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For far too long, people convicted of crimes and faced the consequences have been subjected to the stigma of their convictions. Long after paying the price for committing a crime, people had to continue paying the price by missed opportunities for employment because of their record. The state of Missouri has taken strides to change the course by providing a chance for people, depending on the crime, to have their records sealed or expunged.

If you have been acquitted of criminal charges, if the statute of limitations for charging you with a crime has expired, or if you want to have your arrest record sealed, call me at The Law Office of Gregory N. Smith for help. My practice is focused solely on criminal defense for clients in St. Louis, East St. Louis, St. Charles, and Jefferson County, Missouri.



The Difference Between Record Sealing and Expungement

Having your criminal record sealed means the public can no longer access it. The record still exists, but it can only be accessed by a court order once it is sealed.

In contrast, expungement results in having a conviction erased from your record. Once erased, no record remains to be accessed by the court or anyone else.

Who Can Request to Have Their Record Sealed?

Anyone arrested, charged, or guilty with a certain amount of offenses in Missouri can apply to have the arrest, plea, trial, and conviction records sealed. As long as the accompanying fines are paid with completion of incarceration, probation, and parole, and have maintained a clean record for three years regarding felony offenses and one year for misdemeanors, infractions, and municipal offenses.

Who’s Not Eligible for Record Sealing?

Those convicted of Class A felonies, crimes requiring sex offender registration, felonies involving a death, felony assault, felony, and misdemeanor domestic assault, and felony kidnapping convictions are not eligible for record sealing. Other offenses that render you ineligible include certain firearms and intoxication crimes.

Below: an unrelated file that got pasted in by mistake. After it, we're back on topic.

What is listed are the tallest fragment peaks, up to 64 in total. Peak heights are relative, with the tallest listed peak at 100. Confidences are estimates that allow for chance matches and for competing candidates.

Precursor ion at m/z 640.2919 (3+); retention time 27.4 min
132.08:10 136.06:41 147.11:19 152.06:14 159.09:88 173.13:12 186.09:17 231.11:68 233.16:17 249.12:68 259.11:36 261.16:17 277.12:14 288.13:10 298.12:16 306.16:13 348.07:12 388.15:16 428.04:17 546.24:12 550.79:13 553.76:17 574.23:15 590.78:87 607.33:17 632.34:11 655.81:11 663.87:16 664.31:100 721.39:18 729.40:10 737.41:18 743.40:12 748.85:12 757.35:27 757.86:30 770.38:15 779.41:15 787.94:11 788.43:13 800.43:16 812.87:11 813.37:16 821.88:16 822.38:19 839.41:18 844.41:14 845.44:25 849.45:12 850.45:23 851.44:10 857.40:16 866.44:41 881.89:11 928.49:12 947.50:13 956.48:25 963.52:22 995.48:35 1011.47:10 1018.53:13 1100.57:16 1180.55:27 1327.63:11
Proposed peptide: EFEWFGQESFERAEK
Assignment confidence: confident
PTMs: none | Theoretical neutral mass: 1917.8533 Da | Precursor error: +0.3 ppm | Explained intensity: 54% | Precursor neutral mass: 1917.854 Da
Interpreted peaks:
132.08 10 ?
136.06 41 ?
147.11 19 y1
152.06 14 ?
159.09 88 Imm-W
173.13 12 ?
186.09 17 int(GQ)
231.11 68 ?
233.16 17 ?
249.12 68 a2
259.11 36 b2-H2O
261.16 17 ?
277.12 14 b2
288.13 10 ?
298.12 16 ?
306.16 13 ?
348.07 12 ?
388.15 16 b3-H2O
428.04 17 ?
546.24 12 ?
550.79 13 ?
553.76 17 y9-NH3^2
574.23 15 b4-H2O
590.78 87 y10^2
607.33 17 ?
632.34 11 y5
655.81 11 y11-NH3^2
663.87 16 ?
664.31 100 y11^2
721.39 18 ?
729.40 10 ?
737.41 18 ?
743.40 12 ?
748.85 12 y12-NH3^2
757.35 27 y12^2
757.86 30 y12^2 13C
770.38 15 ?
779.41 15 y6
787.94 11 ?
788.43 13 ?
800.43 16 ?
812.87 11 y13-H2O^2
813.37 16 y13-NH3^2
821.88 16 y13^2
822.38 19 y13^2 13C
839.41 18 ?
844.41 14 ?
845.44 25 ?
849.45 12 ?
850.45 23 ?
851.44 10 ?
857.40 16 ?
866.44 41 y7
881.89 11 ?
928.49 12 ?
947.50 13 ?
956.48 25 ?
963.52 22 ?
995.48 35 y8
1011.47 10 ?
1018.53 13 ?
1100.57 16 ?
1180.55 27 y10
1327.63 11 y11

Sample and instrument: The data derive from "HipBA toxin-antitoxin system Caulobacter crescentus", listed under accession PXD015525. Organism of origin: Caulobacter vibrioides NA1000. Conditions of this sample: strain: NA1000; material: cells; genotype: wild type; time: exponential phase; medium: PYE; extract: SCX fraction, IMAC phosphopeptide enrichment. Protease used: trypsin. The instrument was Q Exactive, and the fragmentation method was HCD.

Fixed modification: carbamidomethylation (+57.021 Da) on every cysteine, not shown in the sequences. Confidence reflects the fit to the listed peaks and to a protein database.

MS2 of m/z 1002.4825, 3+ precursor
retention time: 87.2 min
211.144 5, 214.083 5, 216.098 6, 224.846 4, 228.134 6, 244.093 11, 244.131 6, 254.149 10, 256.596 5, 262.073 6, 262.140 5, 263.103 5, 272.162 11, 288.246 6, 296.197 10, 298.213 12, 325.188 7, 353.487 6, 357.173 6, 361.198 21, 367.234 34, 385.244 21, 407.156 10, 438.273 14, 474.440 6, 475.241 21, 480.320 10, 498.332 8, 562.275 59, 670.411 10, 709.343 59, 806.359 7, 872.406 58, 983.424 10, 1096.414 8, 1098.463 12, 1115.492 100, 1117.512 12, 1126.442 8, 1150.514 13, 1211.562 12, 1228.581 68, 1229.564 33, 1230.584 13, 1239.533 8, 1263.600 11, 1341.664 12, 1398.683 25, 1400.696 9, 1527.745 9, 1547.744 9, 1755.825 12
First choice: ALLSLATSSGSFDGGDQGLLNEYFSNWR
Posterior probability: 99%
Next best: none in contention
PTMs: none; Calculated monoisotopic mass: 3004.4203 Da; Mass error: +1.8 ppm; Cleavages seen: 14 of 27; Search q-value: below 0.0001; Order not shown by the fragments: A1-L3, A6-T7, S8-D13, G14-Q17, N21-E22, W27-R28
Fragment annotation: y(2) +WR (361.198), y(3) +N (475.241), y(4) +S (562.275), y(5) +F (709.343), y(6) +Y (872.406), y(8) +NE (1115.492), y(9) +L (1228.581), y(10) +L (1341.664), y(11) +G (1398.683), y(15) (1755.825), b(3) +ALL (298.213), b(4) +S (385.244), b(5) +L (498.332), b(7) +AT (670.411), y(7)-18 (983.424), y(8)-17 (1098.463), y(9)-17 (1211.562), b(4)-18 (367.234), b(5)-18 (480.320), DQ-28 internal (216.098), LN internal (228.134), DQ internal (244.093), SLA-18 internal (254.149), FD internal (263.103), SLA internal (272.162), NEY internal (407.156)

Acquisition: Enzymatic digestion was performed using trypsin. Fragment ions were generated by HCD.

Reasons to Seal Your Record

If you are eligible to seal your record, you need an attorney. Criminal records prohibit you from employment opportunities, obtaining student or business loans, and living in certain places. Any company that requires disclosure of your criminal record can bar your application. Once your records are sealed, you are no longer obliged by law to disclose arrests, pleas, and convictions for any offense sealed with certain exceptions.

If requested by the court when charged with a subsequent offense, you must disclose prior offenses, even if sealed, to be used for charge and sentencing purposes. Also, you must disclose prior offenses on applications for professional licensure, certification, or permits, and employment applications in gaming, law enforcement emergency services, banking, and insurance, among others.

You should consult with a criminal defense attorney to confirm when you are or are not required to disclose a sealed record.

Can Sealed Records be Accessed?

A sealed record is accessed by the court, law enforcement, or employers in industries where prior offenses and sealed records must be disclosed.

The Record Sealing Process

You must file a petition with the Missouri court with jurisdiction where you were arrested, charged, or convicted of the offenses you are requesting to be sealed. You will be the plaintiff in the petition, and you will name as defendants any person or entity you think has records of the offenses. This may include the law enforcement agencies that investigated or arrested you, the prosecuting attorney’s office, the agency that maintains a repository of criminal records (such as the Missouri State Highway Patrol), and even the court in which your case was assigned.

Defendants have 30 days to object to the petition. If there are no objections, the court is required to hold a hearing on the petition within 30 days. If a defendant files an objection, the court must hold a hearing within 60 days from the date an objection was filed.

If the court denies the petition, you can refile it after one year or file an appeal right away.


To learn more about sealing your records, consult with a criminal defense attorney. An attorney can also advise you regarding situations where you are required to disclose a sealed record. I proudly serve clients in St. Louis, East St. Louis, St. Charles, and Jefferson County, Missouri. Get in touch with me at The Law Office of Gregory N. Smith today.